During this age of COVID-19, you practice social distancing and abide by stay at home regulations. But even with all safety measures, you should be prepared if the worst happens and you become ill or hospitalized.
Create a plan and designate caretakers so your dogs are supported if your family and you are unable to do so. Being prepared and having detailed instructions will ease your mind and speed your recovery if needed.
- Have two weeks of food and medicine on hand for every pet.
- Identify who will care for your animal in case of illness or hospitalization. Attempt to have more than one person committed to helping care for your animals.
- Create a list of instructions for each dog. Be specific and detailed. It may help to supplement with video or pictures.
- Identify every animal. While you may recognize who is who in a group of five black Labrador Retrievers, not everyone will. Collars and tags may be needed.
- List your veterinarians with alternate numbers in case that clinic is closed.
- Identify and prioritize essential care. While you may normally play ball 30 minutes a day, is that essential in the event of an emergency?
- Have written and electronic copies of instructions in an easy–to–find location. Consider placing them in plastic sheeting, so they can be cleaned and disinfected.
- In the event you begin to feel ill, immediately contact those on your emergency list to apprise them of the situation.
- If you are ill, minimize contact with your pets. If someone needs to pick them up, you want to minimize their viral exposure load.
In the Event of COVID-19 Diagnosis
You need a plan in the event you test positive for COVID-19 and are unable to care for your animals – or you are admitted to the hospital for COVID-19 and do not have someone at your home who can care for your pets.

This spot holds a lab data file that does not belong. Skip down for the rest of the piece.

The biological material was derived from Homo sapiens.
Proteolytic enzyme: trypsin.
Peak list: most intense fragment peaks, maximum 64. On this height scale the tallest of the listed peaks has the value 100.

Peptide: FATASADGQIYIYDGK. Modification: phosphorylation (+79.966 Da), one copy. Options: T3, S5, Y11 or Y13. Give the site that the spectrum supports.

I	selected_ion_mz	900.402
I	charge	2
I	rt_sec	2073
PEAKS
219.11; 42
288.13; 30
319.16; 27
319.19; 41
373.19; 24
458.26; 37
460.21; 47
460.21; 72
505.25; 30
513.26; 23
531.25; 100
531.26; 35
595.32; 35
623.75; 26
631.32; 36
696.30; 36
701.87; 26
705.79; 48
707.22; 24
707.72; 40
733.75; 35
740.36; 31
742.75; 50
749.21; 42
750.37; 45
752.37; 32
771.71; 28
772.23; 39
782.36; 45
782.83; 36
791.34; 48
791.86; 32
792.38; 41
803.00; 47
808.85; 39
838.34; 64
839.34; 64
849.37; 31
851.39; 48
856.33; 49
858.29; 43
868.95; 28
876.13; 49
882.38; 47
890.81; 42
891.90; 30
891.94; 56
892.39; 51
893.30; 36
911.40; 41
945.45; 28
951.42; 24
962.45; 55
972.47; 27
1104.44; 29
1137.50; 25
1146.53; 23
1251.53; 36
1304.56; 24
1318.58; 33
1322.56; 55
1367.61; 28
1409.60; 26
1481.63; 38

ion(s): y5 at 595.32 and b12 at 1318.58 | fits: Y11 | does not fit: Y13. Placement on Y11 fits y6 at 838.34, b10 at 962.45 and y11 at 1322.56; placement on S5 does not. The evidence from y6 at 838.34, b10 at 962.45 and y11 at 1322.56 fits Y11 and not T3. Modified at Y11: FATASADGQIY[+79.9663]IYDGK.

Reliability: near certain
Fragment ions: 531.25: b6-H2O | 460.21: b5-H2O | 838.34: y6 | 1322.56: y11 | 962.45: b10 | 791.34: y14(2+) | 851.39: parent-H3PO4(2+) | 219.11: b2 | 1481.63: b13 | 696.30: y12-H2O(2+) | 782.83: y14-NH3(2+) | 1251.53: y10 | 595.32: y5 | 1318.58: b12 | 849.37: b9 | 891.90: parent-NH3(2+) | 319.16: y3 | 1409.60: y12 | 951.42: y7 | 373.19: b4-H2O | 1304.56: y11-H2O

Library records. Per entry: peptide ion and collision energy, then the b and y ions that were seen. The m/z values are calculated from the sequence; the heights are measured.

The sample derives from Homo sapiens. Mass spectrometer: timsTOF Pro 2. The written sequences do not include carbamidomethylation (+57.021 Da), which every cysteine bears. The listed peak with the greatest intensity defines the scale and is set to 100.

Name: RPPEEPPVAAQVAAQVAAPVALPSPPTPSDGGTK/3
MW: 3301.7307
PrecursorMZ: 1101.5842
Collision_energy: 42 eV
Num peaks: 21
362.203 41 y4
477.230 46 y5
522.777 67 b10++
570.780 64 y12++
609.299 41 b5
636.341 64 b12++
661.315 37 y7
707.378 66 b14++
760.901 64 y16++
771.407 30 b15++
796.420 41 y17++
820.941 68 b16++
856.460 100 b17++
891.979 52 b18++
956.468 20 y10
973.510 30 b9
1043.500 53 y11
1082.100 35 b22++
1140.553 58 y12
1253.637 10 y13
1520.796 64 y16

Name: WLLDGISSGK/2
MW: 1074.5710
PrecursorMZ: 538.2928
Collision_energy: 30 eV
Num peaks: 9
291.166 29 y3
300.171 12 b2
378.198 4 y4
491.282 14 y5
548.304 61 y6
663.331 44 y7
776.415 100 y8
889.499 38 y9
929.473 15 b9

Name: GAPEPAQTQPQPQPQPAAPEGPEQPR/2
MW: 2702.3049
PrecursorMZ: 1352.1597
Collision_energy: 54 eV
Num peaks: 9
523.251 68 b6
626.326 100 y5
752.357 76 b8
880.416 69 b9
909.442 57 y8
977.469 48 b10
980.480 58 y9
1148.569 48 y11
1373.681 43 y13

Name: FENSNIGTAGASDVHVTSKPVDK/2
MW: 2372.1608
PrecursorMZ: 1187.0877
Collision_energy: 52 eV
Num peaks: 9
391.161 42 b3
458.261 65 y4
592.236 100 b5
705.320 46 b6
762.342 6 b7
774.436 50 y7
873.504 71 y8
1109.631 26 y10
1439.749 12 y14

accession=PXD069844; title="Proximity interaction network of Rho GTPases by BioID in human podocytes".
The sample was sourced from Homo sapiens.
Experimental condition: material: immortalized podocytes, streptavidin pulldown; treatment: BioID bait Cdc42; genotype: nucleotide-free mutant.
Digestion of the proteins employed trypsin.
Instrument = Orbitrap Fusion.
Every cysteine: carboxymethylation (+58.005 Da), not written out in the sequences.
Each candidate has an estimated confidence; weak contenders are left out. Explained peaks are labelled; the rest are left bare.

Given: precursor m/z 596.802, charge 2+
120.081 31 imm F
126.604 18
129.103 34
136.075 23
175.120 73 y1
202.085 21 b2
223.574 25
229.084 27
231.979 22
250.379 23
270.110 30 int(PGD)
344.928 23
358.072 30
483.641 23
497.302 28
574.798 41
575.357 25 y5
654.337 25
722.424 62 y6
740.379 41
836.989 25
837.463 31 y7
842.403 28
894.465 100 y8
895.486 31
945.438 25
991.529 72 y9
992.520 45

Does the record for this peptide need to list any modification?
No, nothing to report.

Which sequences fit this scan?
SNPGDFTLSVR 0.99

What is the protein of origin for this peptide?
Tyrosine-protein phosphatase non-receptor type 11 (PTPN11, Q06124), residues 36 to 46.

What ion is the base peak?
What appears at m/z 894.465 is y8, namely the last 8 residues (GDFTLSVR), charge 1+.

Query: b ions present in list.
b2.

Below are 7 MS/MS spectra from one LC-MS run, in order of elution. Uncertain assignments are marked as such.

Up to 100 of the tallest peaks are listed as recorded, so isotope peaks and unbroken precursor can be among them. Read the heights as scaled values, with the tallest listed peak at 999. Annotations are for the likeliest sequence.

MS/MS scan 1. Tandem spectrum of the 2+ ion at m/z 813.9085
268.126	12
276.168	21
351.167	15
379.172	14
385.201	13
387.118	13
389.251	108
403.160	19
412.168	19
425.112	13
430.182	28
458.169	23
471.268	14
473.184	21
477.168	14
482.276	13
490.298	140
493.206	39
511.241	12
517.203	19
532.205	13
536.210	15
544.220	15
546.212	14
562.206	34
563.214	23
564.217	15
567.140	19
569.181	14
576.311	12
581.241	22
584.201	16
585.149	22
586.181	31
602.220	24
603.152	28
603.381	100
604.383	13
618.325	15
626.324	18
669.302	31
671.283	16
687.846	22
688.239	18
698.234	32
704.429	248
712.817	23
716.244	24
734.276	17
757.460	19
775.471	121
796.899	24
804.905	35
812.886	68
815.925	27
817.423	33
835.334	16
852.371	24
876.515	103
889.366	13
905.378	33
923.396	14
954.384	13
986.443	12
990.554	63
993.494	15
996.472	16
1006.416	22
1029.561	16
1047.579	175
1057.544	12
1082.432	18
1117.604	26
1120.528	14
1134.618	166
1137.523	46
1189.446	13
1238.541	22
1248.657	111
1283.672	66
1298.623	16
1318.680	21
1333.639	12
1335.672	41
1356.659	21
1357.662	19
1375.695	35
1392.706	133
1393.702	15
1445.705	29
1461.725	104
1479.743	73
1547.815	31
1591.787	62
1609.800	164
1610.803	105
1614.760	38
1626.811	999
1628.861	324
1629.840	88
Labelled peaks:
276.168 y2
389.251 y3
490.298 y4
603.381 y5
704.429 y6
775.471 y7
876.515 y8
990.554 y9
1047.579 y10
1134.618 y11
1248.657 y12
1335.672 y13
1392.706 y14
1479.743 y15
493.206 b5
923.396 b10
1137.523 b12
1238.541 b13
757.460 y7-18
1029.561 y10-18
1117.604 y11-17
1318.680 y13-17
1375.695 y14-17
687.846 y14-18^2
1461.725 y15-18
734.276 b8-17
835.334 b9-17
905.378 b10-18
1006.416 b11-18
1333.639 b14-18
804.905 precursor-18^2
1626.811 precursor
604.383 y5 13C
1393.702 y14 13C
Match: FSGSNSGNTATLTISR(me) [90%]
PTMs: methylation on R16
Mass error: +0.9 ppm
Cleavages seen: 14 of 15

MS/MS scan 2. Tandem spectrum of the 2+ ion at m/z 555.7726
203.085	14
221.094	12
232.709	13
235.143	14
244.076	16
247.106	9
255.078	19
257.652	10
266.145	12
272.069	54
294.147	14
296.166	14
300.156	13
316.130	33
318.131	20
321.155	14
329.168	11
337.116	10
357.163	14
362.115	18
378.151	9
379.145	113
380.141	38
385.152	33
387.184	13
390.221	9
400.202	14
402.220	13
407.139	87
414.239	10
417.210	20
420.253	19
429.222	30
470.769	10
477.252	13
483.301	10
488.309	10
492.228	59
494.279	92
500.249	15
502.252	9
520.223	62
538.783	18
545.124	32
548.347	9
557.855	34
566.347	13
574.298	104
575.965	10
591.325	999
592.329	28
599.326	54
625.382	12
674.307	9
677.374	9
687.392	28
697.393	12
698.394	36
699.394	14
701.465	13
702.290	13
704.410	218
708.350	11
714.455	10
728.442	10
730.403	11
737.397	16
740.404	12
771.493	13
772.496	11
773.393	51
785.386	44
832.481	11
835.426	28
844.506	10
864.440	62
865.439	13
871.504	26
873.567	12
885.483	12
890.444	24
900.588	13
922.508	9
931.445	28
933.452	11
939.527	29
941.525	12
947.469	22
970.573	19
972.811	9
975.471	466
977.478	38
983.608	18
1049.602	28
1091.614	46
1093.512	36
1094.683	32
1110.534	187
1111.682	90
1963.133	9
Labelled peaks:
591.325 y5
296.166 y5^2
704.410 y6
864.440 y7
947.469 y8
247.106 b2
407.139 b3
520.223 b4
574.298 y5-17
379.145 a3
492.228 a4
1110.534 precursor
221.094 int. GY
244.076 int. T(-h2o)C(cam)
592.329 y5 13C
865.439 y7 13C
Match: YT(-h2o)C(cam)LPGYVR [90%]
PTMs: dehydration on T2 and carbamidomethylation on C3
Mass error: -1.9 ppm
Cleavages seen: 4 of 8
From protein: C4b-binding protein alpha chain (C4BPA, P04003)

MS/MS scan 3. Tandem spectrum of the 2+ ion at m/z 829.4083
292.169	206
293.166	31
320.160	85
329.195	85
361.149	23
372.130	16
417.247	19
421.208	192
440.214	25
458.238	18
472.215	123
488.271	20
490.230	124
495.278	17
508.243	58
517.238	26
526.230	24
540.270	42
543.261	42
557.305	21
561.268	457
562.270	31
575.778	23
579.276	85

- Do not send anyone into your home to care for your animal if they have not already been exposed at your residence.
- The Center for Disease Control (CDC) states there is no evidence that dogs are a source of Coronavirus infection. But the virus can exist on surfaces, especially nonporous ones, so do not handle anything provided for your pets without Personal Protective Equipment (PPE), including gloves and goggles, mask, or face shield.
- If you suspect you are COVID-19 positive, shelter in place in your “sick room.” Do not cuddle or handle your pets. Keep all contact with your animals to a minimum.
- If you must go to the hospital and have no one already exposed within your household to care for your pets, place your instructions in a plastic sleeve and your pet in a crate or carrier at the front door of your home. If you are being removed by emergency personnel, ask them to place your pet in a crate or carrier outside the door or as near as possible. Have the emergency personnel contact the local emergency manager and let them know you have no one to care for your animals.
- If you have someone who can care for your animals, but they have not been exposed, have the emergency personnel contact the local emergency manager and have an animal response team remove and decontaminate your pets and release them to your designated caregiver. Give them the caregiver’s name and contact information.
- Only personnel who have been authorized by you and are trained in the proper PPE and authorized by the local emergency manager should be allowed to remove any animal from your home.
- Instruct your care providers to wear PPE when picking up your pets and their supplies. They should minimize contact with the pets for five days or immediately bathe the pets while wearing protective gear.
Stacy Mason is a Senior Breeder Relations Field Representative for the American Kennel Club.
The AKC is here to help dog owners adapt to the ongoing COVID-19 pandemic. Find answers to all your coronavirus concerns, plus at-home activity ideas, training tips, educational resources, and more at our ‘Coping With Coronavirus COVID-19′ hub.